This is a requirement not imposed on current generators of any technology. Coal and other fossil fuel generators, are intermittent generators: they provide firm power only when they are generating – and in Australia that is around 85% of the time. The other 15% is provided by providing additional capacity into the network.

The proposed Generator Reliability Obligation (GRO) will almost certainly be a higher cost approach than a market-based approach to firm capacity in the network.

It is discriminatory ultimately at the customers’ expense and ignores the engineering and network systems-based solutions that are being implemented world-wide to meet the outcomes sought.

The GRO may also ignore the potential for off-river pumped hydro to provide a range of services to the network including firm power to the grid complementary to variable renewable generators.

The Review has proposed a backward-looking engineering solution when it should have simply defined the outcomes desired.

The world is moving to transform grids to intelligent distributed two-way energy flow systems because they offer increased security, reliability and quality of supply at a lower cost than new fossil fuel or nuclear based generation.

There are more effective ways to add storage to the national electricity market through a system-wide approach.

One option would be to encourage the market to develop proposals through reverse auctions, which would determine the price and locations of energy storage systems. Another option would be through a capacity market.

Evidence was given to the Review on the importance of demand response and demand management tools and the critical role of digitisation and software management which it appears has not been understood.

Closure of coal-fired power stations

The Finkel Review has suggested there be a minimum notification period of at least three years for the intention to close coal-fired power stations.

This is an administrative arrangement with no financial or planning signals for closure and is not as efficient as a market mechanism. It provides no mechanism for the orderly closure of coal-fired power stations.

All this proposal does is to provide a small amount of certainty over a three-year period. It provides no means of ensuring continued operation, or operation on demand, and provides no specific incentive for new generation.

It also fails to match closures to emissions reductions. Less polluting power stations could close before more emissions intensive power stations.

We urge COAG Energy Ministers to take a different approach and develop a plan for the orderly closure of coal-fired power stations. We believe the model from the ANU, developed by Professor Frank Jotzo and others, offers a better path using market based mechanisms.

Clean Energy Target

The proposal for a Clean Energy Target appears to be a political solution to a political problem, rather than an attempt to introduce the most effective mechanisms for reducing emissions and encouraging renewable energy generation and energy storage.

The Australian Solar Council and Energy Storage Council support the continuation of current state government reverse auction programs in the absence of a national reverse auction scheme for renewable energy or a national price on carbon.

If the Government proceeds with a less efficient Clean Energy Target, the emissions intensity threshold must be set at a level that helps deliver Australia’s international climate change commitments and must be flexible enough that it can be changed to capture Australia’s future climate change commitments.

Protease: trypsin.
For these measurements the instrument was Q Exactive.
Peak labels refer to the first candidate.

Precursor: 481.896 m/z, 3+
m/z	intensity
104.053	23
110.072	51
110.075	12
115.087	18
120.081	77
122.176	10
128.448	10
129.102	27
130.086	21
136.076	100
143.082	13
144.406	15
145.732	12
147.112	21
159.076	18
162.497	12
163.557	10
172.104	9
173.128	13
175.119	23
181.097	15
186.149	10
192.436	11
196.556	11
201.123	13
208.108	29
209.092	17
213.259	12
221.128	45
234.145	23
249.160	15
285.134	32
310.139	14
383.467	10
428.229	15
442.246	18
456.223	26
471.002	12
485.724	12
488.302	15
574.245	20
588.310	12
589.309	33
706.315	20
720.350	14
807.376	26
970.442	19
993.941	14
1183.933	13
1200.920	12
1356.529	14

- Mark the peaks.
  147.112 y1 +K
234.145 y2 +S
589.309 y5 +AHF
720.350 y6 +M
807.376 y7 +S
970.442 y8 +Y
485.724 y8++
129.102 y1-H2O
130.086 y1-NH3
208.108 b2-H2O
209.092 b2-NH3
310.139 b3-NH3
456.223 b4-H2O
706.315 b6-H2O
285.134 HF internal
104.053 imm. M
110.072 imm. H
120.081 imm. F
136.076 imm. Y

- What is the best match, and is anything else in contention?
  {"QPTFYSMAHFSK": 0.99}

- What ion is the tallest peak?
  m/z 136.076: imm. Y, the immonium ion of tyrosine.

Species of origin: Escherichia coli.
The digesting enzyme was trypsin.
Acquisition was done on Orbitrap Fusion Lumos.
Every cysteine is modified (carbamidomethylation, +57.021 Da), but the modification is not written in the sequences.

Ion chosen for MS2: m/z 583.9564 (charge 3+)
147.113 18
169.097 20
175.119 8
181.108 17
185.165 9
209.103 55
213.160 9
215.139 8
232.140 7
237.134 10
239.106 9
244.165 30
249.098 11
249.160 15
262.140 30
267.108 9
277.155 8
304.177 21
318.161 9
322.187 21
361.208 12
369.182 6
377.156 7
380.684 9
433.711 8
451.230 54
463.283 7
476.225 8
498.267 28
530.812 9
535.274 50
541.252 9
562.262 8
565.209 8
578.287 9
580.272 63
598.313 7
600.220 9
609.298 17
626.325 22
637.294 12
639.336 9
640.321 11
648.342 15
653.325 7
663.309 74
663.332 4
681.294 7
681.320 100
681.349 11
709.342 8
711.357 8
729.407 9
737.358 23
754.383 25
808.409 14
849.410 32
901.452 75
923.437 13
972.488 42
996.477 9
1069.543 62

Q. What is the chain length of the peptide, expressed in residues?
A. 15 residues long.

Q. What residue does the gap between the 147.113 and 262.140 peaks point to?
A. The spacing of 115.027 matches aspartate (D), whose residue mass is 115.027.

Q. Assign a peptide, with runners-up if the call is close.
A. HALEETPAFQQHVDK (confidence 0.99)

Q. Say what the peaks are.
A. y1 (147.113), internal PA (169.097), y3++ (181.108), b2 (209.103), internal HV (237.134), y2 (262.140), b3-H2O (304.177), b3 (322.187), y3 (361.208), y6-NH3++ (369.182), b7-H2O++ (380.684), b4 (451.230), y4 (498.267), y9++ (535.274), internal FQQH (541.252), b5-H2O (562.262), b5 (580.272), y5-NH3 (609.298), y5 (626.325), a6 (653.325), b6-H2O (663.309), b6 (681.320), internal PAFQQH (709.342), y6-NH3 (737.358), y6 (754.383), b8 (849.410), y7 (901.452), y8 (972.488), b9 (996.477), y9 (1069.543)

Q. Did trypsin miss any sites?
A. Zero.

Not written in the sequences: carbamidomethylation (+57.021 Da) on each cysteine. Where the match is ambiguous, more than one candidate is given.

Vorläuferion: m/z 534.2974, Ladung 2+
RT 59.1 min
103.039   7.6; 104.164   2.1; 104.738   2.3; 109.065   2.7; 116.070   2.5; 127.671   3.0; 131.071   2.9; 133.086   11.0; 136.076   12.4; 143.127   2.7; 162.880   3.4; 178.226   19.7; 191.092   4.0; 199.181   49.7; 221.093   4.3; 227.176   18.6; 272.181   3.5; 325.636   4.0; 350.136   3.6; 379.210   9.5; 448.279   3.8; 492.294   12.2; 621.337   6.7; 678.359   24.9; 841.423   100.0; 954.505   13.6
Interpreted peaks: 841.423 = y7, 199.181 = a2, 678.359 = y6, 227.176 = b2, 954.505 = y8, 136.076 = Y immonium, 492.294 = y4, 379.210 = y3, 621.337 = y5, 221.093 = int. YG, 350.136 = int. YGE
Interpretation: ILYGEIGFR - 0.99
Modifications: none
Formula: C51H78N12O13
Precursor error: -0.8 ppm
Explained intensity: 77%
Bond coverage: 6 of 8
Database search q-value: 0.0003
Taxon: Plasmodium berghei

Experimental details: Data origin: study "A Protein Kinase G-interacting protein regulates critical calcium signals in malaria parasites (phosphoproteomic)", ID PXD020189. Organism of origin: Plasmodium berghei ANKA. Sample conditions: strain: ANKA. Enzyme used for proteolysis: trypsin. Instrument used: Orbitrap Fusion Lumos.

Governance

The National Electricity Market is not functioning effectively and the multitude of agencies responsible for the NEM adds to the confusion and inefficiency. Australia is the only country where the two energy market functions sit in separate bodies.

In its 2012 report on network regulation, the Productivity Commission was particularly critical of what it saw as the unusual role of AEMC in setting policy, rather than serving policy makers.

Unfortunately, the Finkel Review increases this complexity by recommending a new body, the Energy Security Board, and giving new responsibilities to existing agencies.

Governance arrangements need to be streamlined, with the Australian Energy Market Operator and the Australian Energy Market Commission merged. The new body should be led by someone who understands the extraordinary transformation that the electricity sector is going through globally and in Australia.

We believe that Energy Ministers need to take responsibility for preparing a national energy plan that takes a broader view of the changes needed for the future and puts implementation in the hands of governments as far as possible. The previous issues caused by outsourcing policy making to the AEMC should be avoided.

Other Matters

The Australian Solar Council and Energy Storage Council calls on all Energy Ministers to endorse the following measures:

  • Establish a plan for the orderly closure of coal-fired power stations;
  • Make action on climate change a key objective of the National Electricity Market and ensure that all climate change and energy policies are consistent with Australia’s international climate change obligations;
  • Commit to at least 50 per cent renewables by 2030;
  • Introduce a 5-minute settlement rule;
  • Enable markets in peer to peer trading and demand response; and
  • Replace the Australian Energy Regulator and Australian Energy Market Commission with a new combined energy market rule maker and regulator.

A bad deal is not better than no deal at all.

A bad deal locks in poor climate change and energy outcomes.

Energy Ministers still have a “once in a generation opportunity to reform the national electricity market” and we urge them to continue that work.

John Grimes is chief executive of the Australian Solar Council and the Energy Storage Council  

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  • MaxG

    “A bad deal is not better than no deal at all.” Hence, it needs to be opposed and pushed for improvements!